Alignment is a key pillar of a sales effectiveness framework. For a sales organization to succeed, alignment needs to exist on many levels: between sellers and customer service, between salespeople’s skills and sales methodology and between sales enablement strategies and the customer’s path.
But most organizations don’t coordinate their sales enablement efforts closely enough with their customers’ buying journeys. Research from Miller Heiman Group classifies the maturity of organizations’ sales enablement efforts into four levels:
- Random: The organization’s sales enablement processes don’t reflect the customer’s path.
- Informal: The organization understands the customer’s path but has not formally aligned all of its enablement processes with that path; there is little, if any, documentation, and some steps are missing.
- Formal: The organization has completely, purposefully and strategically aligned its enablement efforts with the customer’s path and has documented those efforts.
- Dynamic: The organization reinforces its alignment with tools, such as sales analytics, that help it adapt sales enablement processes to changes in buyer behaviors.
Many organizations never progress past the formal level, and that’s a problem.
The Impact of Sales Enablement Alignment
Over the last five years, Miller Heiman Group has analyzed the impact that sales enablement maturity has on sales results. The Fifth Annual Sales Enablement Study, revealed that only 19% of organizations reported a dynamic alignment between their sales enablement processes and the customer’s path, leaving much room for improvement. Less than a third of sales organizations—30.6%—tailor their sales enablement strategies to all phases of the customer’s path.
The study revealed that the degree of alignment between sales enablement and the customer’s path plays a critical role in sales success. Organizations with dynamic sales enablement processes have dramatically higher quota attainment (11.8% higher) and win rates (17.9% higher) than those with random or informal alignment.
Sales organizations that aren’t taking advantage of the benefits of tying their sales enablement processes to the customer’s path should start with these three steps.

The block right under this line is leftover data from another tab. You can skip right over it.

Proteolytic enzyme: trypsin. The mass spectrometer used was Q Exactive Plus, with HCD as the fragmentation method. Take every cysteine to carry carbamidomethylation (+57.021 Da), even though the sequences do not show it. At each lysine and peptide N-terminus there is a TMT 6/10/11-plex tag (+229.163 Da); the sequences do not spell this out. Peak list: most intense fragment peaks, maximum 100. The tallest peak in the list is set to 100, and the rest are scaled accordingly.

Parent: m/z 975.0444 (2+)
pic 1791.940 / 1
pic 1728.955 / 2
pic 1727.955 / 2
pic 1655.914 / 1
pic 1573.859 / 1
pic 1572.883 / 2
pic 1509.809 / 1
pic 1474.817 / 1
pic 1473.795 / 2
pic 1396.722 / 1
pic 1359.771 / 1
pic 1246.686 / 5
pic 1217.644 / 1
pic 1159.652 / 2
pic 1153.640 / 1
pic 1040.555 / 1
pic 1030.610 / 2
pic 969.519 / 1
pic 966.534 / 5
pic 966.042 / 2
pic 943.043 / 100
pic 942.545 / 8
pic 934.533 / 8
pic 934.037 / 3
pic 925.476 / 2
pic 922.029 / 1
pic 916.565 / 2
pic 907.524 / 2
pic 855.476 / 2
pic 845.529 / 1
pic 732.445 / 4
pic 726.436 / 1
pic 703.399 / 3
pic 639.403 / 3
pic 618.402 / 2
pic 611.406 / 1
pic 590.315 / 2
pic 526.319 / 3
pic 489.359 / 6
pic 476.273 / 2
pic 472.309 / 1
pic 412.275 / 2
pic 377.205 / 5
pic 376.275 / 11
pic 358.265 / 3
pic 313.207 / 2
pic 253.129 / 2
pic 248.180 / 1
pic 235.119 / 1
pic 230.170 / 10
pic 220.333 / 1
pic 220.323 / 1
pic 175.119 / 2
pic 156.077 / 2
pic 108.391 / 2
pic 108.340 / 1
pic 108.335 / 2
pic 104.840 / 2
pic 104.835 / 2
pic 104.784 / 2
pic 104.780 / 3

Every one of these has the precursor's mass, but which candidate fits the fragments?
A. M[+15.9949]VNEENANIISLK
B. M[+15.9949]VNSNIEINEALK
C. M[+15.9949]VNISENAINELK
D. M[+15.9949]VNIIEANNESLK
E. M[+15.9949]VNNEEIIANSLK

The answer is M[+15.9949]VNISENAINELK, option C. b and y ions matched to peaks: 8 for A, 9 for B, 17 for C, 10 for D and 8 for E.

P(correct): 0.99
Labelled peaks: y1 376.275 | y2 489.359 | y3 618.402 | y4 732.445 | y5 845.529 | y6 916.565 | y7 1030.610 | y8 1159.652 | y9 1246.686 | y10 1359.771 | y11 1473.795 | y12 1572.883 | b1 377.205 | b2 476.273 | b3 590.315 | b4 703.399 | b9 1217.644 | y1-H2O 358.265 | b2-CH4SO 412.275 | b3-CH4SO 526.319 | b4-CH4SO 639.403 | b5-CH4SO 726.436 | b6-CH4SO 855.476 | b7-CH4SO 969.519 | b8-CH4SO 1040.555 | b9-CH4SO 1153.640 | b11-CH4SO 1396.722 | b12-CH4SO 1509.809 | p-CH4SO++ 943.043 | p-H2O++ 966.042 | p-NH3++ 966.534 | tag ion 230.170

1. Focus on the Customer
An effective sales enablement strategy revolves around the customer. The effort to build a customer-focused vision for sales enablement processes should be led by a team that consists of members from sales, marketing, operations and customer service, with oversight and support from a senior executive sponsor.
It may take some time to engineer this shift toward customer-centric thinking, particularly if your team tends to think from the inside-out—from your products, services and sales process outward toward the customer—rather than from the outside-in—from the customer’s pain points and their path toward your solutions.
The team should take a data-driven approach to inform its sales enablement efforts. They should study firsthand customer feedback collected from sales and service calls, surveys and voice-of-the-customer programs. Benchmarking data, such as the 2018 Buyer Preferences Study, lend insight into customer needs and wants and help the team create a customer-oriented mindset.
2. Align Internal Selling Processes to the Customer Path
The initial step in alignment is to ensure that your existing selling processes mesh with the customer’s path. The team should determine the steps that buyers take as they move through the path toward a purchasing decision. The next task is to connect the dots between the customer’s path and each internal selling process.
Don’t overcomplicate this analysis. Prioritize the buying scenarios that contribute the bulk of the revenue to your organization, and focus on the main phases of the customer journey: awareness, buying, implementation and adoption.
When you have prepared a draft, share it with customers for their feedback to ensure that your map accurately reflects their decision-making process. Customers offer priceless insights that your internal team will not be able to replicate.
3. Assess, Adjust and Align Your Enablement Services
Next, the team should map its enablement services—including content, training, coaching and other tools—to each phase of the customer’s path. Content will likely be the most time-consuming element to map, given its breadth. The team must ensure that the content sends a consistent message—and delivers the valuable insights at the right phase for the customer to be most receptive to it.
Some enablement services, such as training on professional selling skills and value messaging, may mesh with every phase of the path, while others may fit in just one phase. The team should flag any service that does not have a connection to a specific phase of the path; it may need to be adjusted to better track the customer’s journey.
Sales Enablement Alignment Is the Foundation for Sales Success
To get sales enablement right, it has to be aligned with the customer’s path. Otherwise, every effort that follows won’t be focused on the customer, and sellers will face challenges in diagnosing and solving buyer problems and in achieving their desired sales results.
Take the Sales Conversation Metric to explore opportunities to start building the foundation for a winning sales effectiveness framework: alignment between your sales enablement strategies and the customer path.
And for more on how to improve your sales enablement strategy, download the Fifth Annual Sales Enablement Study from CSO Insights.